A new report from the European Court of Auditors indicates that the European External Action Service (EEAS) generally performs effectively in coordinating the EU’s foreign action. This coordination is successful at its Brussels headquarters and with EU delegations worldwide, as well as with the European Commission and the Council of the EU. However, the EEAS needs to enhance its engagement with EU delegations and secure information exchange, as some aspects of its information management are not sufficiently tailored for their intended use.
Established in 2011 through the Lisbon Treaty, the EEAS supports the EU’s High Representative for Foreign Affairs and Security Policy, who also serves as Vice President of the Commission and chairs the Foreign Affairs Council with member state foreign ministers. Given the complex nature of this arrangement and the critical role of the EEAS in facilitating the EU’s diplomatic relations with third countries and international organizations, its coordination with the Council, Commission, and the 145 EEAS-dependent EU delegations is crucial.
Marek Opiola, a member of the Court who led the audit, emphasized the importance of EU foreign policy and its execution, especially in light of recent events like Russia’s invasion of Ukraine. While the EEAS performs its coordinating role well, he noted issues with IT management, reporting, and staffing.
The EEAS underwent a comprehensive internal review in 2021, leading to measures to update its structure for a more effective geopolitical role. Auditors acknowledged the value of this revision, noting improvements in the EEAS’s working methodology. They also found its coordination with the Commission and Council to be adequate. Over half of the EU ambassadors surveyed welcomed the updated work regime, but less than three out of ten believed the new structure would positively impact their delegation’s performance.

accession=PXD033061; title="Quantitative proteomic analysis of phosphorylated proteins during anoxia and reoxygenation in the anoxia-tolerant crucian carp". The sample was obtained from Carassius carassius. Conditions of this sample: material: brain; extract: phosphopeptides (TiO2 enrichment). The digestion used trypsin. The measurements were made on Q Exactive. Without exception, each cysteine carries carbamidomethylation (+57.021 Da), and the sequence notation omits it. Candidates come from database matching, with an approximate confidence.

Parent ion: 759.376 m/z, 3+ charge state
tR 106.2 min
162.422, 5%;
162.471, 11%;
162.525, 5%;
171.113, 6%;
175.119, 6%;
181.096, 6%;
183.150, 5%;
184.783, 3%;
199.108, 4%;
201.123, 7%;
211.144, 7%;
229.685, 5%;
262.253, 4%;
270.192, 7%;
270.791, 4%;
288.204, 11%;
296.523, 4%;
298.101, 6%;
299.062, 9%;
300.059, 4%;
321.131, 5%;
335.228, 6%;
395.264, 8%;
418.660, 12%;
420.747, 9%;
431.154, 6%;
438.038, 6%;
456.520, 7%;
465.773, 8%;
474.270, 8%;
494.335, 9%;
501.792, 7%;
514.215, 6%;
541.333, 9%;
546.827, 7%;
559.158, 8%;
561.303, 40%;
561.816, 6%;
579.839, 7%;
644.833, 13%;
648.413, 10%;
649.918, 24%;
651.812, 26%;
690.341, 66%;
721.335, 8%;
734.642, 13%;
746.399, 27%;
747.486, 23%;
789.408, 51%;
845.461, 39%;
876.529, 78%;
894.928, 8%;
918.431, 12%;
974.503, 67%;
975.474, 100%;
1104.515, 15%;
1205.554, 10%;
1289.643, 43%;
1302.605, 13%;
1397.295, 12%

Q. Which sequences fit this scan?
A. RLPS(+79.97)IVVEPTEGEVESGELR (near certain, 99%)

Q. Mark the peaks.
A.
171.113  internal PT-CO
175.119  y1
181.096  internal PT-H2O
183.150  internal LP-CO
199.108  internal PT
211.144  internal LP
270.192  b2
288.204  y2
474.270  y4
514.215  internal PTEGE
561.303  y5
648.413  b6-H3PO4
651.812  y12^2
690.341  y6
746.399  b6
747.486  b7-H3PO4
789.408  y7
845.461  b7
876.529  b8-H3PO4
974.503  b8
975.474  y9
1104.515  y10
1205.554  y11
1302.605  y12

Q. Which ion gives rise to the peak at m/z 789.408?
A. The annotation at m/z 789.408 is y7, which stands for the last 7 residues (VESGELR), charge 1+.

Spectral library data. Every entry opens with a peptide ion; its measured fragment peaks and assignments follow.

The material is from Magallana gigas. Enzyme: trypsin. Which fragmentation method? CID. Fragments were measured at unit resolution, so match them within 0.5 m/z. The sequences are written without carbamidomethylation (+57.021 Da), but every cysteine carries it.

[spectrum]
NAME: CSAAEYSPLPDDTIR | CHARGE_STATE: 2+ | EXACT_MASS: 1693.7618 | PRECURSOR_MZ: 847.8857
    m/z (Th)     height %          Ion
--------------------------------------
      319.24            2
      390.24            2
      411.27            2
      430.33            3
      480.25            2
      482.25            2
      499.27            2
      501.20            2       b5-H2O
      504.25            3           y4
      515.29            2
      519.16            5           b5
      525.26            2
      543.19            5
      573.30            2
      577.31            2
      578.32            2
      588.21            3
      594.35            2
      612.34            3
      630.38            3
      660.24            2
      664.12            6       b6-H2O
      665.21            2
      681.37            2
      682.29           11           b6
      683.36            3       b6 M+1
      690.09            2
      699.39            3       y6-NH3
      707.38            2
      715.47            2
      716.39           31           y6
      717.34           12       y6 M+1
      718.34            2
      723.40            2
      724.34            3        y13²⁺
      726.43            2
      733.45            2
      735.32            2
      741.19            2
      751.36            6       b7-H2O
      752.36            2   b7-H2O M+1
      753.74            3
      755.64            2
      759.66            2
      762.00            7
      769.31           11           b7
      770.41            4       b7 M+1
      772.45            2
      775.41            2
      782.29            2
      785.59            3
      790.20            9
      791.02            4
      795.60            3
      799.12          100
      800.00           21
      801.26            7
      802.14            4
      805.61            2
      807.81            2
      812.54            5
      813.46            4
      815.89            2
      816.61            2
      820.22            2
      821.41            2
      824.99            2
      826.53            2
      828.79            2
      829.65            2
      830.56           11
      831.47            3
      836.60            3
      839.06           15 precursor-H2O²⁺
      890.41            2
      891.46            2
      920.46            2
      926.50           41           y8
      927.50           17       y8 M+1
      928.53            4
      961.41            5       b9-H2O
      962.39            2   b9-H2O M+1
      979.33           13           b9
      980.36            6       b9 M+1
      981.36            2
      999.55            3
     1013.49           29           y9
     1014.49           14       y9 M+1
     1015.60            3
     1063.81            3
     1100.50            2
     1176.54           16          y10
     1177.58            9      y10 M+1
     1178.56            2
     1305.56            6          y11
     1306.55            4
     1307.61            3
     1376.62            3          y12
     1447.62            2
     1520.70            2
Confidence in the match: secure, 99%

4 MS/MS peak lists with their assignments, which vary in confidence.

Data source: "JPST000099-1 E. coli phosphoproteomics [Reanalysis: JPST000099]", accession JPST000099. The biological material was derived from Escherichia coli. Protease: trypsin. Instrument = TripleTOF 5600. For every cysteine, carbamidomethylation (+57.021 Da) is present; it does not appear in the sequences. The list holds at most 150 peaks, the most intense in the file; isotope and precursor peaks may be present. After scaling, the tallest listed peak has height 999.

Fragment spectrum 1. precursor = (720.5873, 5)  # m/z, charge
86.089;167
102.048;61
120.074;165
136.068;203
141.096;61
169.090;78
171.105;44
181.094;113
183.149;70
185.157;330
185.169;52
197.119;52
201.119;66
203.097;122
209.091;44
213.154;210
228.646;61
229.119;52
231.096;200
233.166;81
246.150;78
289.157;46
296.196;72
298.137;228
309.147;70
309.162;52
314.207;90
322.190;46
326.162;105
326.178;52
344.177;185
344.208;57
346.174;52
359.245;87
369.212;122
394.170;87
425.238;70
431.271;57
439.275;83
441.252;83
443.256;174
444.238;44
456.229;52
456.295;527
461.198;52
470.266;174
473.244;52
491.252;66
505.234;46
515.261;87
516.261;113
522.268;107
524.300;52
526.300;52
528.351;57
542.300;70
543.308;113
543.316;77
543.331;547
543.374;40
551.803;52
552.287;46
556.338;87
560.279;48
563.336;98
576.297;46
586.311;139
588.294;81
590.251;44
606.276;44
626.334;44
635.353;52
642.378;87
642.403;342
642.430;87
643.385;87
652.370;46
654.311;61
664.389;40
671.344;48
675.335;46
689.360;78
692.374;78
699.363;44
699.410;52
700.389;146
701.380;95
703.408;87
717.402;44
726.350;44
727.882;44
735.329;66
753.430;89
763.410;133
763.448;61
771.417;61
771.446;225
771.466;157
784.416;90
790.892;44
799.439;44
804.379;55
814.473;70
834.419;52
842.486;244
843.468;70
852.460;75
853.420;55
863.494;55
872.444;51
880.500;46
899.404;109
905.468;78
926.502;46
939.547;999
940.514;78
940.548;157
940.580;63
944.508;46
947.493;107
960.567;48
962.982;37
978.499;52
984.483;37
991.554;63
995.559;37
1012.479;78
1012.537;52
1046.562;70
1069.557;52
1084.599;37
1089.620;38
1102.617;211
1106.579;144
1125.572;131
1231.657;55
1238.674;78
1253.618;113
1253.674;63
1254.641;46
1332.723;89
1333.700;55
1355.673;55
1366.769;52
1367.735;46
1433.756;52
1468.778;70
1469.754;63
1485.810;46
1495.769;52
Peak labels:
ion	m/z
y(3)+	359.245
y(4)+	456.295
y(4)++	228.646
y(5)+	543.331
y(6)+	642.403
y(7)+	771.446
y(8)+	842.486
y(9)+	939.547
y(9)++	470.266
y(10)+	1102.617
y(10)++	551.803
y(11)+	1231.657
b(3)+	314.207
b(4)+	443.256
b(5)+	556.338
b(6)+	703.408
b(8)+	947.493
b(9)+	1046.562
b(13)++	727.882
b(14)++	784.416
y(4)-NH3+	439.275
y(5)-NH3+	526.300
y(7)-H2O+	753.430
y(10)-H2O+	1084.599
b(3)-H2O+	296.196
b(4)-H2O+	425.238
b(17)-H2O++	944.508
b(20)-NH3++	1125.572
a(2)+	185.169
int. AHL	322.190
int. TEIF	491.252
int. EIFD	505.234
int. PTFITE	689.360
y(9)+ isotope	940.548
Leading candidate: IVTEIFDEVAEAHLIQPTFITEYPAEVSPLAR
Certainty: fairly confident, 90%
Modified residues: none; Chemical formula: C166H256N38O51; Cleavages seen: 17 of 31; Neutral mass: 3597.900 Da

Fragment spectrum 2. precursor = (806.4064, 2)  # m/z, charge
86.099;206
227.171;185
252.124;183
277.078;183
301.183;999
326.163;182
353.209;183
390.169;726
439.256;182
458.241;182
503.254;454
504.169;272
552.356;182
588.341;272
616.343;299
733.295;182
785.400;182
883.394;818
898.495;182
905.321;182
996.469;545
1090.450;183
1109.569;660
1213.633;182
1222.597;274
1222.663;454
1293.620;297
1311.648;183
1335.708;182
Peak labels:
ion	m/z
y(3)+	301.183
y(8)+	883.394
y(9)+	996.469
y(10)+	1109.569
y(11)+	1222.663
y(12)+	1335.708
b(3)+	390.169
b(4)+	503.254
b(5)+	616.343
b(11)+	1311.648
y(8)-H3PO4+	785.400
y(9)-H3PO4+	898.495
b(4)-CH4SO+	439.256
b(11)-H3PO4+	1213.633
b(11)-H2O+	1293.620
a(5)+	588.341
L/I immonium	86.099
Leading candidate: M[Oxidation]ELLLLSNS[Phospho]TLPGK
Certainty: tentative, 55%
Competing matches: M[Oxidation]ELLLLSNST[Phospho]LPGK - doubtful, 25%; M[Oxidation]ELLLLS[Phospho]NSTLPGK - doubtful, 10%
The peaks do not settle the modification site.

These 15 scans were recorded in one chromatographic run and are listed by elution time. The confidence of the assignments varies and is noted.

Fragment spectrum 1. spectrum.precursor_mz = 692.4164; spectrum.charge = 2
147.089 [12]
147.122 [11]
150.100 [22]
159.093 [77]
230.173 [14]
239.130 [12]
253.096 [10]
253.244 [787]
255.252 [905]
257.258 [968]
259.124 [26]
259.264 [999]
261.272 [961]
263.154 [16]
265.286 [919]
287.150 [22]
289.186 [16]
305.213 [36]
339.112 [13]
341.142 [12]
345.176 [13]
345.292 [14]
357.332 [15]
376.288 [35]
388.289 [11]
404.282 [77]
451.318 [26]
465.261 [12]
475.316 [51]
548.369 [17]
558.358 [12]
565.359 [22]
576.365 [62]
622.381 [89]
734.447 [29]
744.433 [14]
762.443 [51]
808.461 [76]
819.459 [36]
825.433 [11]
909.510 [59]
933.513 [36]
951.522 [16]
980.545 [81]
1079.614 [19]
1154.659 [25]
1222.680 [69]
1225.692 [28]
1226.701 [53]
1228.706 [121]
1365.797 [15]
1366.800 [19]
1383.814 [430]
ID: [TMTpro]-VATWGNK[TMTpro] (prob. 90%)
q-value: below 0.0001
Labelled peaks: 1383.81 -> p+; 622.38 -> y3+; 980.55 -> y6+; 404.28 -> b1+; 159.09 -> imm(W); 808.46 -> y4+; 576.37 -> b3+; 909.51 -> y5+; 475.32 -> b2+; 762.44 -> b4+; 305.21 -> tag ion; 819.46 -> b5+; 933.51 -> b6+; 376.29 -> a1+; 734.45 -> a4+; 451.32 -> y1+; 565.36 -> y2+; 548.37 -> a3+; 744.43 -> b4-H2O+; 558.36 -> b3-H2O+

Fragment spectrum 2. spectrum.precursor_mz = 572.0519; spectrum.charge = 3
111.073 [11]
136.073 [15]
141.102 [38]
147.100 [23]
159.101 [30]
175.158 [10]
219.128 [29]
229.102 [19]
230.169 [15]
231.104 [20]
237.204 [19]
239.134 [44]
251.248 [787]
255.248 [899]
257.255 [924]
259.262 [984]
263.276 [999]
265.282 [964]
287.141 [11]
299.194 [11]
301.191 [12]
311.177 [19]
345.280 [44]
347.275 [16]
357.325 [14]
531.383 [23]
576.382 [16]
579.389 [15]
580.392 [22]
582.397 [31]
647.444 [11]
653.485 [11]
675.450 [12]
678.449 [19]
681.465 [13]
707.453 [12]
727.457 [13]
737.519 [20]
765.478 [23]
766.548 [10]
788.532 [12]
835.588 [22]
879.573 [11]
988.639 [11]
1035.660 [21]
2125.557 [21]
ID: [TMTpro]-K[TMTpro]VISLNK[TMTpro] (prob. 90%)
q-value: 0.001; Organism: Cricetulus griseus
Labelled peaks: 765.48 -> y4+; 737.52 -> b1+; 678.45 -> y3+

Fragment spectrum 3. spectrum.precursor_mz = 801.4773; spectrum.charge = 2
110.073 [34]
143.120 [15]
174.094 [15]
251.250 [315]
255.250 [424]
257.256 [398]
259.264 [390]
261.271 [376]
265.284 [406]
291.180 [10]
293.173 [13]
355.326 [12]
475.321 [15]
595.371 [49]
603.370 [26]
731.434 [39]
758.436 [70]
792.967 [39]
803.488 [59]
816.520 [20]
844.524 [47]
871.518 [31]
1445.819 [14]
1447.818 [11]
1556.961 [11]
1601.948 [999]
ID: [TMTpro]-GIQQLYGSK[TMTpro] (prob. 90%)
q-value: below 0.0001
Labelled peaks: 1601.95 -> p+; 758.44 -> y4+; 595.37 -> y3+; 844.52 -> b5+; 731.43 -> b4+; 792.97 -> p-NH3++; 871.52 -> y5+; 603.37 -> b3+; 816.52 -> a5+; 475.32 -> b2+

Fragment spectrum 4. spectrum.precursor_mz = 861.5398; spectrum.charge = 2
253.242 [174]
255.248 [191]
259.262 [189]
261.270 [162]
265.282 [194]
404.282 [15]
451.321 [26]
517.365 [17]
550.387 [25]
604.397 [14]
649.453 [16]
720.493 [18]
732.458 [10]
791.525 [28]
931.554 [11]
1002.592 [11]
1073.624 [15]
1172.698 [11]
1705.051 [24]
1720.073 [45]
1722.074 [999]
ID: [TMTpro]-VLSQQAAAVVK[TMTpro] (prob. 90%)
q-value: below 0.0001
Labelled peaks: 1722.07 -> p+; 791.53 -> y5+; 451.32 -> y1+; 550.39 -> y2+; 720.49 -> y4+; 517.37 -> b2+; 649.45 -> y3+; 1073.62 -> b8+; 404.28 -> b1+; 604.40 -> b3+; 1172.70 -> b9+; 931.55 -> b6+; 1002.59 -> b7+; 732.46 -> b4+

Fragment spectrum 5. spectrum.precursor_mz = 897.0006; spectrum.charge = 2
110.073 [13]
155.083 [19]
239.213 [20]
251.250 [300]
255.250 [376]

EU delegations contribute to formulating EU foreign policy by reporting to the EEAS headquarters. Despite frequent communication, this information flow is often one-way, with delegations not receiving timely feedback. The headquarters also fail to communicate regarding annual planning, and some ambassadors have not received their mandate letters. However, clear instructions on diplomatic procedures, such as voting in the United Nations, are provided to the delegations by the headquarters.
The EEAS and EU delegations handle a significant amount of sensitive information, but auditors found shortcomings in the EEAS’s information management, lacking effective collaboration and knowledge management tools. These IT deficiencies hinder information sharing. Several ambassadors complained that the EEAS’s essential system for transmitting classified information is too cumbersome for the internet speeds in their countries, and the current IT tools for secure communication are not sustainable. Some IT tools used by delegations for secure information exchange are too complex or not user-friendly, leading to their limited adoption.
In 2022, the EU funding for the EEAS, including staff from the delegations and the Commission, exceeded one billion euros, with a workforce of 8,103 in 2023. The High Representative of the EU for Foreign Affairs and Security Policy, also Vice President of the Commission, ensures the coherence of the EU’s external action, while the EU delegations represent the EU in third countries or international organizations. More EU policies now have an external dimension, and most EU delegations play a more significant role in foreign policy.
The Special Report 02/2024 “Coordinating Role of the European External Action Service – Generally Effective but with Shortcomings in Information Management, Staffing, and Reporting” is available on the European Court of Auditors’ website. This is the third audit of the EEAS by the Court, following audits of its creation and its buildings worldwide. The report covers the period from September 2021, when the EEAS began implementing new working methods and updated its structure, to April 2023.